We saw this on the same day as Ben Turner, a British cyclo-cross rider who showed up to GP Sven Nys in his new Bioracer kit with Ineos Grenadiers emblazoned on the front of it, performed admirably, finishing sixth in a stacked field. Away from the cross fields, social media was lit up by different riders showing off their new colours with many different cycling accounts ranking those new kits from best to worst. But for some riders, this time of year is not about showing off their new kit – it is a time of uncertainty. This article charts those who go into the new year without a team or a contract and what options they have in front of them in January.
With cycling’s ever-fragile financial reliance on short-term sponsorship, which leads to teams chasing new backers year after year, it’s no surprise that we see a good chunk of World Tour riders without a contract for the new season. After the 2021 season, Team Qhubeka NextHash were the ones to fold due to a lack of funding after CCC Team merged with Wanty Groupe-Gobert in 2020, Katusha backed out in the same year and BMC left the World Tour in 2018. This pattern of teams leaving the sport means riders are scrambling for contracts, and with the UCI setting the maximum rider limit to 31, there are only so many spots up for grabs.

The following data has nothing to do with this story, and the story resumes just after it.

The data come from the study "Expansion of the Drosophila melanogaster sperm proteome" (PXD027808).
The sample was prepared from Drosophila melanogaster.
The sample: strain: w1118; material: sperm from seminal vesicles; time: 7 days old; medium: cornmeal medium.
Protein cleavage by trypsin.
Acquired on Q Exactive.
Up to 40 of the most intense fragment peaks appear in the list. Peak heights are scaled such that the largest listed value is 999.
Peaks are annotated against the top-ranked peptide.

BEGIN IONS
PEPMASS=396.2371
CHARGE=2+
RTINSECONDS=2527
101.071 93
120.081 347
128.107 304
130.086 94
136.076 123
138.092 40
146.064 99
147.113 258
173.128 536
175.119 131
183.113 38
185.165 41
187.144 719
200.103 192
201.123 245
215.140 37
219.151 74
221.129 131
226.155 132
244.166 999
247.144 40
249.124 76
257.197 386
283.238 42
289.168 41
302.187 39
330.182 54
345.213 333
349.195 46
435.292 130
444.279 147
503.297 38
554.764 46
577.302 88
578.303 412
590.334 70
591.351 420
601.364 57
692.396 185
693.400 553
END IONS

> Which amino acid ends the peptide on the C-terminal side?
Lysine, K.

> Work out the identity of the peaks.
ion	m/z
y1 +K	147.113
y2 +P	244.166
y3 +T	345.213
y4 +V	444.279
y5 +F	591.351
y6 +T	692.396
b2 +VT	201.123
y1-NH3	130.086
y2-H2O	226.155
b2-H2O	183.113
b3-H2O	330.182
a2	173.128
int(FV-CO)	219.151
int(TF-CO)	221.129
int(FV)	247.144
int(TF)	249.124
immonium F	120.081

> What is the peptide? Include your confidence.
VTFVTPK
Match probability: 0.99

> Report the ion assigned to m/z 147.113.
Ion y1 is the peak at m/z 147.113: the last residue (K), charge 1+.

27 men’s World Tour riders are still looking for a contract at the time of writing (2nd January). This number has dropped from 40 at the start of December as teams have announced contract renewals as well some riders finding new homes either in the World Tour or dropping down to Continental level. But 27 is still a number higher than in most years, due to the dozen Qhubeka NextHash cyclists still hunting for a new deal.
Among those names are Simon Clarke, Domenico Pozzovivo, Sergio Henao, and Reinardt Janse Van Rensburg – respected, experienced riders who will surely have something before too long.
So, where are the spaces? Lotto Soudal have the most spaces left on their roster with four and they are probably the team that is in the market for new riders, given their precarious UCI World Tour ranking, which could see them drop out of men’s cycling top division in 2023. If UCI points are what they desire through 2022, Pozzovivo could be a great pick-up given his almost metronomic Grand Tour performances, which usually end in a top 10, and that would see him earn valuable points in the battle for World Tour survival. Another that fits the same bill is Henao, a former winner of Paris-Nice.
You would imagine, given the near desperation to carry on with their livelihoods, that contract talks will be short. But a lot depends on teams’ remaining budgets and with teams like Lotto Soudal already carrying big-name riders – in this case Caleb Ewan – can they afford reinforcements?